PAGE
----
OSAKA — You can always tell when your train reaches Tsuruhashi Station. Unlike the other, mostly nondescript, stops on the JR Osaka Loop Line, the district has an atmosphere, flavor and aroma that makes it one of the city’s most interesting neighborhoods.

Tsuruhashi is the historic and cultural home to one of the largest populations of Korean residents in Japan.

As visitors exit the station, the smell of kimchi, “yakiniku” (grilled beef) and other Korean delicacies hangs in the air. Walking through the Korean food stalls, one can hear Korean almost as often as Japanese, while seeing the occasional sign in hangul.

Nearly 20,000 Koreans live in Tsuruhashi, and 50,000 live in Ikuno Ward, of which Tsuruhashi is a part. Although exact figures are not available, district merchants and officials of the pro-Seoul Korean Residents Union in Japan (Mindan) says Japanese visitors have increased in recent years.

At a time when many Korean residents of Japan, especially third- and fourth-generation Koreans, are taking Japanese citizenship because of a desire to blend in, many young Japanese have, in Tsuruhashi, been discovering the “exotic” Korea.

Osaka officials, recognizing the business potential of Tsuruhashi, have in recent years included the area in tourist brochures, touting it as a symbol of local ties with the Korean Peninsula.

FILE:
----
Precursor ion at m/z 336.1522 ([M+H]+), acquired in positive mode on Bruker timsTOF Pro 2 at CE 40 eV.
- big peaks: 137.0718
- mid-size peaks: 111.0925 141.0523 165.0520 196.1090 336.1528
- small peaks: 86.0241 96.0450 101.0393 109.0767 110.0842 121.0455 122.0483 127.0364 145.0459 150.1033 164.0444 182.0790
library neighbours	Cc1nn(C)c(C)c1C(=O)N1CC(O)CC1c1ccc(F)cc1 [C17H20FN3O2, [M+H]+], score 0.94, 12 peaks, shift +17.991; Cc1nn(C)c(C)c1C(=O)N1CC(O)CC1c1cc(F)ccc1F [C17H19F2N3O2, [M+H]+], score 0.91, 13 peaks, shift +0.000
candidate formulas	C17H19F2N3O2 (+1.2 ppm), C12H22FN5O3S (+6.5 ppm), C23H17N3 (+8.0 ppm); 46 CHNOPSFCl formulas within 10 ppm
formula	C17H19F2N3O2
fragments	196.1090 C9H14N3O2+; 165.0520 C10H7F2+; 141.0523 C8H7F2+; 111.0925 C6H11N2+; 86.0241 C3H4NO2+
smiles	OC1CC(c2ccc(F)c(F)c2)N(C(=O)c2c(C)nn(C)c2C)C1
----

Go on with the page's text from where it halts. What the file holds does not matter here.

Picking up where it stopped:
Such official promotions have received mixed reactions in the district, which became a Korean cultural hub around the 1920s when Korea was under Japanese colonial rule. Japan was rapidly urbanizing and in need of thousands of laborers to work at factories and businesses, so many Koreans were brought to Japan, often forcibly.

“For decades, Osaka wanted nothing to do with Tsuruhashi. Its presence was an embarrassment to officials and to Japanese who discriminated against Koreans. Now, suddenly, the city is claiming it as part of Osaka culture. It’s strange,” said Kimiko Hamaguchi, a Japanese resident of Tsuruhashi who runs a coffee shop. “Still, if the added attention helps Tsuruhashi economically, then perhaps it might lead to social changes as well, and help Koreans in their fight for social justice and recognition.”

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